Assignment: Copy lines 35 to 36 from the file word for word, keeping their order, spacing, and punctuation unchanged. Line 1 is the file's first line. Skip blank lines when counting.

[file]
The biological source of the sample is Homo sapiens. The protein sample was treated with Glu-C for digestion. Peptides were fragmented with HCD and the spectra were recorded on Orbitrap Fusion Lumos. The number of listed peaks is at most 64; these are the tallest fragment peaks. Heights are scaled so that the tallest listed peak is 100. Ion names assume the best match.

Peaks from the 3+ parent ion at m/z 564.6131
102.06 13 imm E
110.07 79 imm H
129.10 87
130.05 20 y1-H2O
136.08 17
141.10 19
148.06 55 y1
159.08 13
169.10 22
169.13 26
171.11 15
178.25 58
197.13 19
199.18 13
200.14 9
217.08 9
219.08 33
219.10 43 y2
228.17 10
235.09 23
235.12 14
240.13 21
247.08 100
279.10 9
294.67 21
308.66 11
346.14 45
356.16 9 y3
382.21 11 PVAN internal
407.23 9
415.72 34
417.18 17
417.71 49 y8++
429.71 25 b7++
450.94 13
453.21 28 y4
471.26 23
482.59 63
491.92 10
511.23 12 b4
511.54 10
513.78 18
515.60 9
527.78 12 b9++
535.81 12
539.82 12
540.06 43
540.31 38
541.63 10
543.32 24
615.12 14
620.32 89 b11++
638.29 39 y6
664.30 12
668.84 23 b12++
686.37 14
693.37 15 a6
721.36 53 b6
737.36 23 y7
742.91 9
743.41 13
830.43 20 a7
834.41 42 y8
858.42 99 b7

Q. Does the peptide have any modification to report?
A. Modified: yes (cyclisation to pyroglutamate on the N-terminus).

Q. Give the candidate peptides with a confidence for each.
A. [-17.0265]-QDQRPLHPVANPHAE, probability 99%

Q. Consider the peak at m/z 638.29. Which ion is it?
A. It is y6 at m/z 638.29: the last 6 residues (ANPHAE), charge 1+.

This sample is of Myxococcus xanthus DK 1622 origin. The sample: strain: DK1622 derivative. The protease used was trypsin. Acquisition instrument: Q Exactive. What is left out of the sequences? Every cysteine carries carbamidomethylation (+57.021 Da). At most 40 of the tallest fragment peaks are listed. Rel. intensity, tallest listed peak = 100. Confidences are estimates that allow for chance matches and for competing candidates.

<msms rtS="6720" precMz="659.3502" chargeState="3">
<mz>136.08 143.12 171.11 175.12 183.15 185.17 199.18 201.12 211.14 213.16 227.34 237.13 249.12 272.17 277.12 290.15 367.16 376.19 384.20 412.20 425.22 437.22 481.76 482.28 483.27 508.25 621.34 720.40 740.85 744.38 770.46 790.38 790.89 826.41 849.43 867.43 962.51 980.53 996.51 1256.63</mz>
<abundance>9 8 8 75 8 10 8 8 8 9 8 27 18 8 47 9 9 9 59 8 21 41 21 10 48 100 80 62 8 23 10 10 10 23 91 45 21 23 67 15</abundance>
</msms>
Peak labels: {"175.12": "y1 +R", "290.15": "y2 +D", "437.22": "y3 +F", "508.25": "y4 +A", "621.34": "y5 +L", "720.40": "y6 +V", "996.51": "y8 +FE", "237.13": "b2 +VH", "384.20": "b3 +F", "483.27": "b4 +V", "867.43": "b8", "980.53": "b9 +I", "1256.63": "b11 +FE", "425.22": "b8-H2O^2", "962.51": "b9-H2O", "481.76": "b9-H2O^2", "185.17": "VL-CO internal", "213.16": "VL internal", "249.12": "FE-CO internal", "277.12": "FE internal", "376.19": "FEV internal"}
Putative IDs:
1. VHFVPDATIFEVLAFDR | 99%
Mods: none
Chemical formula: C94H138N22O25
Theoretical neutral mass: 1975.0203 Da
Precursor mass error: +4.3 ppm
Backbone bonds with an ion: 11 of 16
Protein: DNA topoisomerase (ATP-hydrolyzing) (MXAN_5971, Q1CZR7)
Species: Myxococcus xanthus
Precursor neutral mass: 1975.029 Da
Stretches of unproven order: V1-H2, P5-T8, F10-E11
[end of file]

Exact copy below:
417.71 49 y8++
429.71 25 b7++